‘The coolest summer job': These teens jump off a moving boat to deliver mail in Wisconsin

Photo: Lake Geneva Cruise Line

Marissa Torres-Raby didn't want to spend her summer making copies in an office or slinging ice cream like her classmates — jumping from moving boats and sprinting off piers sounded a lot more exciting.

The 19-year-old is a mail boat jumper in Lake Geneva, Wisconsin, the first and only town in the U.S. where jumpers, like Torres-Raby, deliver mail from a passenger-carrying mail boat. The tradition began in 1916 and has continued, uninterrupted, from June through September, for the last 107 years.

This is Torres-Raby's third summer working on the Walworth II, Lake Geneva's double-decker mail boat. She started working for Lake Geneva Cruise Line, which operates the Walworth II, when she was 15, in a ticket office on the pier. 

To be a mail boat jumper, you need to be athletic, agile and willing to perform in front of hundreds of tourists. Lake Geneva Cruise Line offers tours of the mail boat at 10 a.m. every day, which lets people follow the jumpers along their route. 

Six jumpers, many of whom come from towns surrounding Lake Geneva, are selected at the start of each season after a competitive tryout in June. Some are excited to be part of a long-standing tradition, but most are teens hoping to land, as Torres-Raby calls it, "the coolest summer job out there."

Delivering flat-screen TVs to docks

The jumpers' day starts at the post office at 7 a.m. to pick up the mail, then it's off to the Walworth II to sort the mail, prepare for launch and greet passengers.

Each jumper makes 45 to 60 jumps a day, typically working Monday through Saturday. The Walworth II is always on the move, only slowing down to allow the jumpers to get on and off the boat — which means that sometimes, they might have to take an unexpected swim during their shift.

"It doesn't happen often, but it's a rite of passage," Sid Pearl, a mail boat jumper of five years, says. "If the dock is slippery or you underestimate the distance from the edge of the pier to the stern, there's a good chance you're going in that water."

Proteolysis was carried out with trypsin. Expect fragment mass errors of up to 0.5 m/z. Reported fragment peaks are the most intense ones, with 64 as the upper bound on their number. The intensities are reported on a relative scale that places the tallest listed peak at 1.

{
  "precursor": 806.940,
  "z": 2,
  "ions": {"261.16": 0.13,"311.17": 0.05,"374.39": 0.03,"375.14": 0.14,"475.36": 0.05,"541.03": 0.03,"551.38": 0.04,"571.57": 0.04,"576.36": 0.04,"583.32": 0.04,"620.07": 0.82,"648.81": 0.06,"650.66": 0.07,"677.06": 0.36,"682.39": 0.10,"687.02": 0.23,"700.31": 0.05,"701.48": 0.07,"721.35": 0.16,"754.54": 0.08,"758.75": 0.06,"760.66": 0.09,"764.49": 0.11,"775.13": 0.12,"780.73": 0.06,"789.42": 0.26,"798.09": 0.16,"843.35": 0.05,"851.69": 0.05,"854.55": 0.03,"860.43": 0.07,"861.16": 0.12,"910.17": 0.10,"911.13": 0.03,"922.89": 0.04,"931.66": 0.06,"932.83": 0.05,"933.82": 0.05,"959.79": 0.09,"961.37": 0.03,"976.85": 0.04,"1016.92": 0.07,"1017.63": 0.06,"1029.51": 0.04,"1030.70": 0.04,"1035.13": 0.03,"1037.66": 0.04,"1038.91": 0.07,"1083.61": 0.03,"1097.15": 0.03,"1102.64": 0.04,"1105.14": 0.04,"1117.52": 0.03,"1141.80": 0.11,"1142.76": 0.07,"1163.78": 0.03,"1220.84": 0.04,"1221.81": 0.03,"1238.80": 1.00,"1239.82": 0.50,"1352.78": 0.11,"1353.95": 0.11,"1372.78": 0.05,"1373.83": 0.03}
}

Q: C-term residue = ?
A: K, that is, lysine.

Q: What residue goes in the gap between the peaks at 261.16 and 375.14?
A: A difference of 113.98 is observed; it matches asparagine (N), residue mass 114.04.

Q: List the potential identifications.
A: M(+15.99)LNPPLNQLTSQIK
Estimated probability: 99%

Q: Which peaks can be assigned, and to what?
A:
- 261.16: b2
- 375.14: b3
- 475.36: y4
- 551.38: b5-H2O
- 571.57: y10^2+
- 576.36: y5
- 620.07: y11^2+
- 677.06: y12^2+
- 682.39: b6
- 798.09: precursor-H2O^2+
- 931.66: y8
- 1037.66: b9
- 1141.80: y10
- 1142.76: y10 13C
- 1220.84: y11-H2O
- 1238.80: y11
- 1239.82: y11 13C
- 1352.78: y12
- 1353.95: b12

Some deliveries are harder than others. Ray Ames, who's been the captain of the Walworth II for the past 20 years, says the largest item a jumper has delivered during his tenure was a 42-inch flat-screen TV, a few summers back. Last year, one of the jumpers had to sprint across the pier with a 30-pound umbrella base. 

"We'll carry anything that the post office gives us and figure out how to get it there," the 64-year-old adds. 

Jumpers typically finish their shift by 1 p.m., but most have other jobs at the cruise line as tour guides or bartenders that will keep them working through the afternoon or evening. The cruise line declined to share the hourly wage for jumpers.

'There's really nothing better'

Pearl has many fond memories from past summers working on the mailboat, but he especially loves a sold-out tour on a sunny morning and entertaining out-of-town visitors. The 19-year-old recalls one tour with documentary filmmakers from Germany, who planned a trip to Lake Geneva after reading about the Walworth II online. 

"There's really nothing better," he adds. "It's such a fun, special job that I can tell stories about for the rest of my life."

Ethan Connelly, who's been a mail boat jumper for three summers now, says that one of the most rewarding aspects of the job is befriending the residents. 

"There's one neighbor, Mrs. Phillips, who will stand out on the pier almost every morning we visit her with cookies for the jumper," the 19-year-old says. "Anytime we turn into the bay where her house is, I know we're in for some homemade chocolate chip cookies and a hug, which makes the job even more fun."

All three teens — Torres-Raby, Pearl and Connelly — say this is their last summer working on the boat. Next year, when they're all rising juniors in college, they'll consider summer classes, study abroad programs, internships and other work opportunities instead.

Torres-Raby believes being a mail boat jumper has prepared her well for the corporate world. 

"It's really helped me develop my confidence and communication skills, just having the ability to lead a tour of 100-plus strangers and do a challenging job well, even in bad weather, I've learned a lot," she says.

Ames, however, isn't ready to retire from the water. "I have a few more seasons in me," he says, adding that he hopes to remain captain until his grandkids are old enough to be jumpers.

"The mail boat signals summer here, people are out in the piers every day waving to us, they just love it," he adds. "Bringing that joy means a lot to me, that's what motivates me to show up to work every day."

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